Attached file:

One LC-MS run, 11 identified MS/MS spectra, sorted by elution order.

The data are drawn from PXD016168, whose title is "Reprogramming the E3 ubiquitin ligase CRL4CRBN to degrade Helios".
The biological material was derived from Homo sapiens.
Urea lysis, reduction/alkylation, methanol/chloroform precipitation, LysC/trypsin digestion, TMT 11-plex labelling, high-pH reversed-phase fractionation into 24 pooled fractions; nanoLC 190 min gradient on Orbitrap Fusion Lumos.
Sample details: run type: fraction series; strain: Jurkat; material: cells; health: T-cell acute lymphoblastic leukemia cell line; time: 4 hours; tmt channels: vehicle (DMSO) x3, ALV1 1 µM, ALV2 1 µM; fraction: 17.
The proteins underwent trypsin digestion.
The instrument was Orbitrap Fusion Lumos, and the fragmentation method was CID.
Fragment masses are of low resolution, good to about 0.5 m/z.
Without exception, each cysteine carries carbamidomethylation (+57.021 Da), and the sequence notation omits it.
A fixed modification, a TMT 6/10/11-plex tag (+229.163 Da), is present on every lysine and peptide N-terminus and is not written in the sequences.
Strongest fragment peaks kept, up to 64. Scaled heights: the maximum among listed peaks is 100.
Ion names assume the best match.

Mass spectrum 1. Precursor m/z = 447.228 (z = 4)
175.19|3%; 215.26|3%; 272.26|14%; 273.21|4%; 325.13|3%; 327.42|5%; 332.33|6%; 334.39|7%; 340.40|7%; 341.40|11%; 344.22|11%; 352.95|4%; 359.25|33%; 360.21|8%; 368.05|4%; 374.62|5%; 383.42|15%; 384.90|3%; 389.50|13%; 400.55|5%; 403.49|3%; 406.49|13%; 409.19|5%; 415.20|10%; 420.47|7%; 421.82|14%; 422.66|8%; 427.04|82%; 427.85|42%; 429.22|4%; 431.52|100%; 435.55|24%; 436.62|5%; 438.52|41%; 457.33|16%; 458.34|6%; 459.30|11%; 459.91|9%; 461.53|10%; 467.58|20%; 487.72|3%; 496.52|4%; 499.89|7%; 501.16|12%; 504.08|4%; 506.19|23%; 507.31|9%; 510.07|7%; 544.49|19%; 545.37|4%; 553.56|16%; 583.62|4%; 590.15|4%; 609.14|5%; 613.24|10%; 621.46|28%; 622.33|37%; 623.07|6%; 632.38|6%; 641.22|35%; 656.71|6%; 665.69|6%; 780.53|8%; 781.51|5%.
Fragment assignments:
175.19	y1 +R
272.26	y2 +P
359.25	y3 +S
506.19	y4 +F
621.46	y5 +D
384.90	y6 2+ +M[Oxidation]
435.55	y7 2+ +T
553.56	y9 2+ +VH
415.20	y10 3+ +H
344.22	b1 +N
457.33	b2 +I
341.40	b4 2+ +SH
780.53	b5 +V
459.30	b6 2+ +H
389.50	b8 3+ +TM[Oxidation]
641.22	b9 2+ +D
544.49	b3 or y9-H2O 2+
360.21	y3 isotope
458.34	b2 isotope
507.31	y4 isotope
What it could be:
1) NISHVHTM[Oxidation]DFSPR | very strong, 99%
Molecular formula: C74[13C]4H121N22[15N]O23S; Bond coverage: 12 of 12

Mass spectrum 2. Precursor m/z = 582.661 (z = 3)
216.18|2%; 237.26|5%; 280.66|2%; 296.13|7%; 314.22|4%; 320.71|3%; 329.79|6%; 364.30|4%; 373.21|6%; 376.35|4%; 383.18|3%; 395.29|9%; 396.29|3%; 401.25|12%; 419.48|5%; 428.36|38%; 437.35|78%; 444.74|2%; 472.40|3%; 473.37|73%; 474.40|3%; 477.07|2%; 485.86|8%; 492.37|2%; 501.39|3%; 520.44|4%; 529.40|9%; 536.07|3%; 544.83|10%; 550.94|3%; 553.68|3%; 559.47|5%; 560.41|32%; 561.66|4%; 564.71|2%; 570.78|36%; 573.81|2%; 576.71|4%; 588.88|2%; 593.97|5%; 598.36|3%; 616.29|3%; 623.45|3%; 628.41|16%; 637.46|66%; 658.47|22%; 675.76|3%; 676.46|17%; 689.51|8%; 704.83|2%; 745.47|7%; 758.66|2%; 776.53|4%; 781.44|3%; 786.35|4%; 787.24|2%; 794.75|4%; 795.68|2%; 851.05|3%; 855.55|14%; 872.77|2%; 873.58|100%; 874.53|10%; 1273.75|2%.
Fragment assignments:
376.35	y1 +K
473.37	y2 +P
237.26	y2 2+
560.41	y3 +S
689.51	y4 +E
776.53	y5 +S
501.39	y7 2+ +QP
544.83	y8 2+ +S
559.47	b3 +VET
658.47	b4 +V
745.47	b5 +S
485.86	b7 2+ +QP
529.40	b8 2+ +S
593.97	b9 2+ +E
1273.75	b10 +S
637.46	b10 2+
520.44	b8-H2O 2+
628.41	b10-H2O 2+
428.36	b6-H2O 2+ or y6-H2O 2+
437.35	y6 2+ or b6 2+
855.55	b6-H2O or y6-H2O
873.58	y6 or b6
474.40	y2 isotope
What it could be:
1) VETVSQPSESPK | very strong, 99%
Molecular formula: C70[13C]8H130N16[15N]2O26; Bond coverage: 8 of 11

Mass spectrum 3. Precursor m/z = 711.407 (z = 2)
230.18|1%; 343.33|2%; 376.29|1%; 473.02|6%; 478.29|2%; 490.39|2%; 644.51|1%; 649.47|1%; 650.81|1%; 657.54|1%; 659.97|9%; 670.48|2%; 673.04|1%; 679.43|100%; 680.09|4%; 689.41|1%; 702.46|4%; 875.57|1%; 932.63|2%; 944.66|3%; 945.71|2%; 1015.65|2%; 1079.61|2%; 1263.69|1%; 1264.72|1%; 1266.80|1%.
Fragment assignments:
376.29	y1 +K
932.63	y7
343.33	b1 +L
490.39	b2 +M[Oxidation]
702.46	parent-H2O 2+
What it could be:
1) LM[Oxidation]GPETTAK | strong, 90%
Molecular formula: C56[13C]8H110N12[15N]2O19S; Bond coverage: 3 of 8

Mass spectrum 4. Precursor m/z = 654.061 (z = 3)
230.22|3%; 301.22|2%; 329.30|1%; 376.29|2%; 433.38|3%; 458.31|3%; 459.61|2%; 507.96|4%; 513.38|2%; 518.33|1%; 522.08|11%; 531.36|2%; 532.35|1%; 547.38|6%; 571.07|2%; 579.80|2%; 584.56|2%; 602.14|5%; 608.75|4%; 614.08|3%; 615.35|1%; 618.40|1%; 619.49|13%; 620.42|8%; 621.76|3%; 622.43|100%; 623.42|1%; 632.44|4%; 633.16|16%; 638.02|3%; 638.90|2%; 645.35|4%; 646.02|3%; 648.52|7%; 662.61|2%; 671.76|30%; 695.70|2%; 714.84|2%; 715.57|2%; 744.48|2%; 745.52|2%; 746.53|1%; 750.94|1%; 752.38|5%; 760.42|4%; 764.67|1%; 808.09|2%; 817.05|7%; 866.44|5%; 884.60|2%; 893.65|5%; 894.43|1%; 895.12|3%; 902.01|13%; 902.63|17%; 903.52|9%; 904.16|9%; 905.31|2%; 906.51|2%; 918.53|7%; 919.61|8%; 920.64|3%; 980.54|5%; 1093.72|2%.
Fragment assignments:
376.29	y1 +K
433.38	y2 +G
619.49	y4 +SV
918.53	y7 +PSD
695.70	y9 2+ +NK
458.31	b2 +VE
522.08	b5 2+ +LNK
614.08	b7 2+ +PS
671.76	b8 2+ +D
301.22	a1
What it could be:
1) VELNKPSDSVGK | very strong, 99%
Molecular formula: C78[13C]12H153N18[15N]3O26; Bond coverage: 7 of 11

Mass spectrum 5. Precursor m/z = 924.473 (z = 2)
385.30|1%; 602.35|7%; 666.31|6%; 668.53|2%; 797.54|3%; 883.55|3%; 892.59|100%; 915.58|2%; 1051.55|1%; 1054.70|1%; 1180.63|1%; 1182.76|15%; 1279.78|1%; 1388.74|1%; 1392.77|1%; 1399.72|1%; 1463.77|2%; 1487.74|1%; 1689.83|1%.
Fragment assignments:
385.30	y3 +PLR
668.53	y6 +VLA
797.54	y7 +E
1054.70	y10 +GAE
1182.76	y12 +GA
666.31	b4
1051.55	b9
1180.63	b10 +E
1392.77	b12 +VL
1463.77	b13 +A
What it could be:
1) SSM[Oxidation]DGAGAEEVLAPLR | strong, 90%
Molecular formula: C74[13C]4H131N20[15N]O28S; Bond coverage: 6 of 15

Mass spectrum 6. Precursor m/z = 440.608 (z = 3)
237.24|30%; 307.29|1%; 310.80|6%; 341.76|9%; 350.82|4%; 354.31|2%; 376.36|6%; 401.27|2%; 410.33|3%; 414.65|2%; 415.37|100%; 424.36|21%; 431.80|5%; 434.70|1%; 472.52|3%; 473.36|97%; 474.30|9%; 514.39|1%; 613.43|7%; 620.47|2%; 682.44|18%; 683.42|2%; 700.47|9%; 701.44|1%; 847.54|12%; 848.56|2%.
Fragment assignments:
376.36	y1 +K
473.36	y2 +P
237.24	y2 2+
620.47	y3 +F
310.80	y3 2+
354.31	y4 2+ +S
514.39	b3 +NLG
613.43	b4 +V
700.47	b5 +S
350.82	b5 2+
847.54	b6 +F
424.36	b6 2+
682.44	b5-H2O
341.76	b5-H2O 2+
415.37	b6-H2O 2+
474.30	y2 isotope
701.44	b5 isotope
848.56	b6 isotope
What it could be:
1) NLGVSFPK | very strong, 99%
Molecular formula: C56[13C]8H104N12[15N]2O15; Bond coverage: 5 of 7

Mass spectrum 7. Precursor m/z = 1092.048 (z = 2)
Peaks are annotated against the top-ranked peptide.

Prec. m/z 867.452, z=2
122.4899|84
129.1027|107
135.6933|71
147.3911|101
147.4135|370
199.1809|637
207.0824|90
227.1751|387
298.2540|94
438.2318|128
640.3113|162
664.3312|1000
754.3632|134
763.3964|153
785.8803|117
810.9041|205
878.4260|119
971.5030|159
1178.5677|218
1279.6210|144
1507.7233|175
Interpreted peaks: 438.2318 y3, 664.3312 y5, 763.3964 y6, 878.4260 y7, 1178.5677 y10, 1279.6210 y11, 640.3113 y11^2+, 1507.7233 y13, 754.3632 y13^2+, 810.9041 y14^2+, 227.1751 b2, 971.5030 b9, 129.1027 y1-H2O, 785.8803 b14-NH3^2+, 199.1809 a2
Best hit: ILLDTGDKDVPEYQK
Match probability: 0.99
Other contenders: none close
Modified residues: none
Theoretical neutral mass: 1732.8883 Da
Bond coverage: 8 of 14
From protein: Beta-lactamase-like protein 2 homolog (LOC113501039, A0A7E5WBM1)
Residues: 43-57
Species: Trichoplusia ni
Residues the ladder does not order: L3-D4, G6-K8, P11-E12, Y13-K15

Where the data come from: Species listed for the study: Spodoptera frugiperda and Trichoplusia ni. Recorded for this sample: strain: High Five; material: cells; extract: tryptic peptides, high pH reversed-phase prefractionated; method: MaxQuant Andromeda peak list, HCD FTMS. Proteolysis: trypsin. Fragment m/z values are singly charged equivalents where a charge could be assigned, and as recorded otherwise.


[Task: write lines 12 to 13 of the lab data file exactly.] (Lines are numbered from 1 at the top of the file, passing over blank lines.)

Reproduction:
Ion names assume the best match.

Mass spectrum 1. Precursor m/z = 447.228 (z = 4)